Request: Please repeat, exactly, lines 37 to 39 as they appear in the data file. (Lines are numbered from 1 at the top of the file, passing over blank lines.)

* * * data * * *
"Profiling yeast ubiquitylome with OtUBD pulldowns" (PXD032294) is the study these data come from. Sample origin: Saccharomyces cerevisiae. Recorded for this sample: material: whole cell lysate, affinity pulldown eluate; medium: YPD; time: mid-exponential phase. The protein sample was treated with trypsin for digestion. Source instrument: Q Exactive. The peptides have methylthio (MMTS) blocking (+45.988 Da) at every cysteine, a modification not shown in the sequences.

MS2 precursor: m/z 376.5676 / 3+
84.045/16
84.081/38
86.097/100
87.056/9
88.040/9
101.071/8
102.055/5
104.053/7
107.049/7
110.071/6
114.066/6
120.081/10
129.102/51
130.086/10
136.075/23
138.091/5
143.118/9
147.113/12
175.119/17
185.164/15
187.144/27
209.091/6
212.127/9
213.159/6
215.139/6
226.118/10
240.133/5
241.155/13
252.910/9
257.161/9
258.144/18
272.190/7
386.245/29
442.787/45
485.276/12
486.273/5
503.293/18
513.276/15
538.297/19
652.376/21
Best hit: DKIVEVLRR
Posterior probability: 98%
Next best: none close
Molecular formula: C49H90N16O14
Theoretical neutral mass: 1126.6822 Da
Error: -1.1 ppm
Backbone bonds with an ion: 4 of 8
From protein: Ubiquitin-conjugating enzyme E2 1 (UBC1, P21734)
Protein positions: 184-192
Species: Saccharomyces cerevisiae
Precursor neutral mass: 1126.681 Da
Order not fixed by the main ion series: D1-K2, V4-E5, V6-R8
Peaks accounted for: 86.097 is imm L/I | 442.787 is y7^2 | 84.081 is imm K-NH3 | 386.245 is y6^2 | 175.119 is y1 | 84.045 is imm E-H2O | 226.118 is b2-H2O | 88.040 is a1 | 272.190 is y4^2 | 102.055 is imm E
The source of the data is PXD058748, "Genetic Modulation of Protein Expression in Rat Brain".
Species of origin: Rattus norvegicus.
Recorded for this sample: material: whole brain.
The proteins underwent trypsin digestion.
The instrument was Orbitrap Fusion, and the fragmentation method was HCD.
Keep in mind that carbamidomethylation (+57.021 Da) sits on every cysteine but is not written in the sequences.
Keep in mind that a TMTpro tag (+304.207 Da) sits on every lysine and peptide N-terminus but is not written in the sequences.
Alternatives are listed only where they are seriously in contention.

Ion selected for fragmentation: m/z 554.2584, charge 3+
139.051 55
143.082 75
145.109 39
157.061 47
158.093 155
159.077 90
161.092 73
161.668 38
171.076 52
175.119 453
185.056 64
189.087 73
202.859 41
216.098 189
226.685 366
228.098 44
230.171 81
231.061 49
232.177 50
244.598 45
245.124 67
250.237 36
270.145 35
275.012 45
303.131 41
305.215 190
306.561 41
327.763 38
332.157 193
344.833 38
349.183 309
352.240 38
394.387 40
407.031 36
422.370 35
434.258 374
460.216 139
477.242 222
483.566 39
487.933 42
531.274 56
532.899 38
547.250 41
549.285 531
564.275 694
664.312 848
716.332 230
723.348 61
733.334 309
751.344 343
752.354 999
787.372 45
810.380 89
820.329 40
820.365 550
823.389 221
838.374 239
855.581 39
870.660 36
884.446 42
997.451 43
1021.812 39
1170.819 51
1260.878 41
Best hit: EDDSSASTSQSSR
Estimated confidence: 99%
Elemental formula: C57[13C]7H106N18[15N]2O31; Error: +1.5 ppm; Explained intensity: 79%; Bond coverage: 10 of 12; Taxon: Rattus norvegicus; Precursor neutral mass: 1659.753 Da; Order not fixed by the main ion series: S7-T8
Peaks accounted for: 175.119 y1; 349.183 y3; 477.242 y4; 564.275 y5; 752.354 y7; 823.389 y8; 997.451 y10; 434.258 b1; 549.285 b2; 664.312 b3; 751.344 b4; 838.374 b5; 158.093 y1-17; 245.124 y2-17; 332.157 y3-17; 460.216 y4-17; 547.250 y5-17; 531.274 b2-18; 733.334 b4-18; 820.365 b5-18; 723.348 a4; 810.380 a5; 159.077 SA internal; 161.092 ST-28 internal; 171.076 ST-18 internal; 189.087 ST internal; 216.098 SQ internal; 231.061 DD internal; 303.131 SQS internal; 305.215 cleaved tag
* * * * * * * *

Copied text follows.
485.276/12
486.273/5
503.293/18